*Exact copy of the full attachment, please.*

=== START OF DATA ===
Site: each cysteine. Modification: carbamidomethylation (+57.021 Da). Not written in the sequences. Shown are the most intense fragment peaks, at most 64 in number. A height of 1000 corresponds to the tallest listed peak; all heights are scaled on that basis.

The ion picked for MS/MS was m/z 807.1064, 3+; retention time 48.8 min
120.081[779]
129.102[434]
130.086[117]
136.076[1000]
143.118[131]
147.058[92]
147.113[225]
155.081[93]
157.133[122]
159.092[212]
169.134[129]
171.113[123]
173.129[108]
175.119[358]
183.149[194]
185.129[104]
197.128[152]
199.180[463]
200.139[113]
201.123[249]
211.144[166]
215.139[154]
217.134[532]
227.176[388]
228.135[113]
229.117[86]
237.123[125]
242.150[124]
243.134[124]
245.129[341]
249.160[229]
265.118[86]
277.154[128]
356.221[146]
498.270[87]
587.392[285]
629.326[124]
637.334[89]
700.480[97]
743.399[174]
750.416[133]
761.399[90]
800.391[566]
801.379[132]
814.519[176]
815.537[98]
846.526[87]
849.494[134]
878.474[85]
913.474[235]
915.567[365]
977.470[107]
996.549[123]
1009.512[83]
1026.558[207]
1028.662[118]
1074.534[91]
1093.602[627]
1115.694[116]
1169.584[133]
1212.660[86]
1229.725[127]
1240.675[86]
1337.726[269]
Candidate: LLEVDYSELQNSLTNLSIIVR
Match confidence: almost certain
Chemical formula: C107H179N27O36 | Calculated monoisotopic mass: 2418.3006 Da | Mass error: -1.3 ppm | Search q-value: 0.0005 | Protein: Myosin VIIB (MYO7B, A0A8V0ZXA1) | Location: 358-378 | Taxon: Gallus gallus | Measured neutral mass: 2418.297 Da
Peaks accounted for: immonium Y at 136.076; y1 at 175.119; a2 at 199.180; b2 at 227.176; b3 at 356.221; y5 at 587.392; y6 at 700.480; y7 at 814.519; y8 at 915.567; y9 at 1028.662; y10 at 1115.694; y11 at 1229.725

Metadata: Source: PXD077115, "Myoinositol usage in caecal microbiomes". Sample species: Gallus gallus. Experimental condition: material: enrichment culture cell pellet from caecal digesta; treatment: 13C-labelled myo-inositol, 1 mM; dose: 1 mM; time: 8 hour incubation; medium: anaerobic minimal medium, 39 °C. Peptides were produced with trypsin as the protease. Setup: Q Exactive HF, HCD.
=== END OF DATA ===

Site: each cysteine. Modification: carbamidomethylation (+57.021 Da). Not written in the sequences. Shown are the most intense fragment peaks, at most 64 in number. A height of 1000 corresponds to the tallest listed peak; all heights are scaled on that basis.

The ion picked for MS/MS was m/z 807.1064, 3+; retention time 48.8 min
120.081[779]
129.102[434]
130.086[117]
136.076[1000]
143.118[131]
147.058[92]
147.113[225]
155.081[93]
157.133[122]
159.092[212]
169.134[129]
171.113[123]
173.129[108]
175.119[358]
183.149[194]
185.129[104]
197.128[152]
199.180[463]
200.139[113]
201.123[249]
211.144[166]
215.139[154]
217.134[532]
227.176[388]
228.135[113]
229.117[86]
237.123[125]
242.150[124]
243.134[124]
245.129[341]
249.160[229]
265.118[86]
277.154[128]
356.221[146]
498.270[87]
587.392[285]
629.326[124]
637.334[89]
700.480[97]
743.399[174]
750.416[133]
761.399[90]
800.391[566]
801.379[132]
814.519[176]
815.537[98]
846.526[87]
849.494[134]
878.474[85]
913.474[235]
915.567[365]
977.470[107]
996.549[123]
1009.512[83]
1026.558[207]
1028.662[118]
1074.534[91]
1093.602[627]
1115.694[116]
1169.584[133]
1212.660[86]
1229.725[127]
1240.675[86]
1337.726[269]
Candidate: LLEVDYSELQNSLTNLSIIVR
Match confidence: almost certain
Chemical formula: C107H179N27O36 | Calculated monoisotopic mass: 2418.3006 Da | Mass error: -1.3 ppm | Search q-value: 0.0005 | Protein: Myosin VIIB (MYO7B, A0A8V0ZXA1) | Location: 358-378 | Taxon: Gallus gallus | Measured neutral mass: 2418.297 Da
Peaks accounted for: immonium Y at 136.076; y1 at 175.119; a2 at 199.180; b2 at 227.176; b3 at 356.221; y5 at 587.392; y6 at 700.480; y7 at 814.519; y8 at 915.567; y9 at 1028.662; y10 at 1115.694; y11 at 1229.725

Metadata: Source: PXD077115, "Myoinositol usage in caecal microbiomes". Sample species: Gallus gallus. Experimental condition: material: enrichment culture cell pellet from caecal digesta; treatment: 13C-labelled myo-inositol, 1 mM; dose: 1 mM; time: 8 hour incubation; medium: anaerobic minimal medium, 39 °C. Peptides were produced with trypsin as the protease. Setup: Q Exactive HF, HCD.